“The wine has a fantastic texture, and a powerful but never excessive structure, which is always balanced with a vibrant, brisk acidity. We characterized these traits as a ‘tension.’ It’s broad but with a brilliant acidity supporting it. A bit like looking at an athlete. He has a lot of muscles and he can jump high. Agility and strength. Powerful yet nimble. A typical expression of Ornellaia.”
Proceeding with a taste of the harmonious 2013 vintage, Fusari shared that this was a pivotal year, when she allowed herself to raise her gaze from the path and appreciate her growing winemaking expertise. And then finally, back to where it all began—her unforgettable first vintage at Ornellaia: 2008. “The wine is all about power, strength, balance. It is still drinking very young but promises to show a lot of things over time.” Like Olga?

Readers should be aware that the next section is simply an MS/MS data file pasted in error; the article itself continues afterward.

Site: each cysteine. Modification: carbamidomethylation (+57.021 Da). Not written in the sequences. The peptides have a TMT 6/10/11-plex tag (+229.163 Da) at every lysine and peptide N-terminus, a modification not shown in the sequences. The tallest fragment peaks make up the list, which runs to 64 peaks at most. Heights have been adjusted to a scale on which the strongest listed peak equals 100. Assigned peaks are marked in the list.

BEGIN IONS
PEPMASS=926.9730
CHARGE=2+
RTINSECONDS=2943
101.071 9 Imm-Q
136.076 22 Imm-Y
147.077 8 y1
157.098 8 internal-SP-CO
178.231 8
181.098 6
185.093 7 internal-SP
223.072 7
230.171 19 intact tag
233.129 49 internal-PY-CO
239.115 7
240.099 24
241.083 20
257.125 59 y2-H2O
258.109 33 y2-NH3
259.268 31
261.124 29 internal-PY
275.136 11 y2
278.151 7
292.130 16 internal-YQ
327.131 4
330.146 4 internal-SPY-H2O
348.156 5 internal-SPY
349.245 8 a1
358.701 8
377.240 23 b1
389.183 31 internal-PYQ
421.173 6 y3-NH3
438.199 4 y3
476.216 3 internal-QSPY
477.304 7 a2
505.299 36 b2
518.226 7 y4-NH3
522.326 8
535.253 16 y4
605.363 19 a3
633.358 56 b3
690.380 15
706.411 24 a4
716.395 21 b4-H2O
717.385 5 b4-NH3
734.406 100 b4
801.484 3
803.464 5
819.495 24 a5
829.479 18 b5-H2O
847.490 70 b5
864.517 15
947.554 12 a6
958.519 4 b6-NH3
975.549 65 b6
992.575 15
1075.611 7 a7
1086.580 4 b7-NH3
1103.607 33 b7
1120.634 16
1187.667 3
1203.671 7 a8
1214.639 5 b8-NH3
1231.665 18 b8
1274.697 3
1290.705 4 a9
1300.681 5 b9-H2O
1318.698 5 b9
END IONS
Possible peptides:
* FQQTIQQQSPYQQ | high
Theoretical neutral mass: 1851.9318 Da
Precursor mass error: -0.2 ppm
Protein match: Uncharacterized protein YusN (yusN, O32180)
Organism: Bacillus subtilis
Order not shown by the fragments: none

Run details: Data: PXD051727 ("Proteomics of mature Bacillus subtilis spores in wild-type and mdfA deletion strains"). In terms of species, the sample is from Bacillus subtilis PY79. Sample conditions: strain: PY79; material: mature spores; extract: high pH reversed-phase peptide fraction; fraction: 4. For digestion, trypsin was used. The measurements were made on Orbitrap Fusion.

Ornellaia’s growing focus on white wine is another turning point. Fusari showed two wines: Poggio alle Gazze 2017 and Ornellaia Bianco 2015. She has been working on the white-wine project from the start of her career at Ornellaia, and Heinz conceded it was the feminine ability to pay attention to detail that led to its success. “We men are a little less accurate and prefer to make red wine, which is easier, and give the challenge of making a white wine in a land that is known for red wine to women.” The results were indeed impressive. The fresh, crisp, and aromatic Poggio alle Gazze (81% Sauvignon Blanc, 10% Vermentino, 6% Viognier, 3% Verdicchio) is rounded and rich, with a slightly sharp zest and bitterness on the finish. The sensation of tension comes to mind with this wine as well. The Ornellaia Bianco 2015 (100% Sauvignon Blanc) is barrelfermented, followed by 12 months on lees, and quite Burgundian in texture. It is rich and ripe, with vanilla-bean notes and citrus-peel freshness. Given the excitement and focus on white wine this year, it is clear that further developments are expected as they continue to experiment with new varieties and styles. “We are very proud to lead the way in the rebirth of white wines in Tuscany,” says Heinz. “We want the world to look at Italy as a producer of top white wines as well.”